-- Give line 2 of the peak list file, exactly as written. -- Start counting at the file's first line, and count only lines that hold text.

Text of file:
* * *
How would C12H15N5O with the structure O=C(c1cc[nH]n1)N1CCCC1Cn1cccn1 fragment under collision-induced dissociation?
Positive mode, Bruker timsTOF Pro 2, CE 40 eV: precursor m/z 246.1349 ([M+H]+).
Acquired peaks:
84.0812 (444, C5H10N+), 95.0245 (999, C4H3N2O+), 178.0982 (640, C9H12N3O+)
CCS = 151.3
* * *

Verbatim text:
Positive mode, Bruker timsTOF Pro 2, CE 40 eV: precursor m/z 246.1349 ([M+H]+).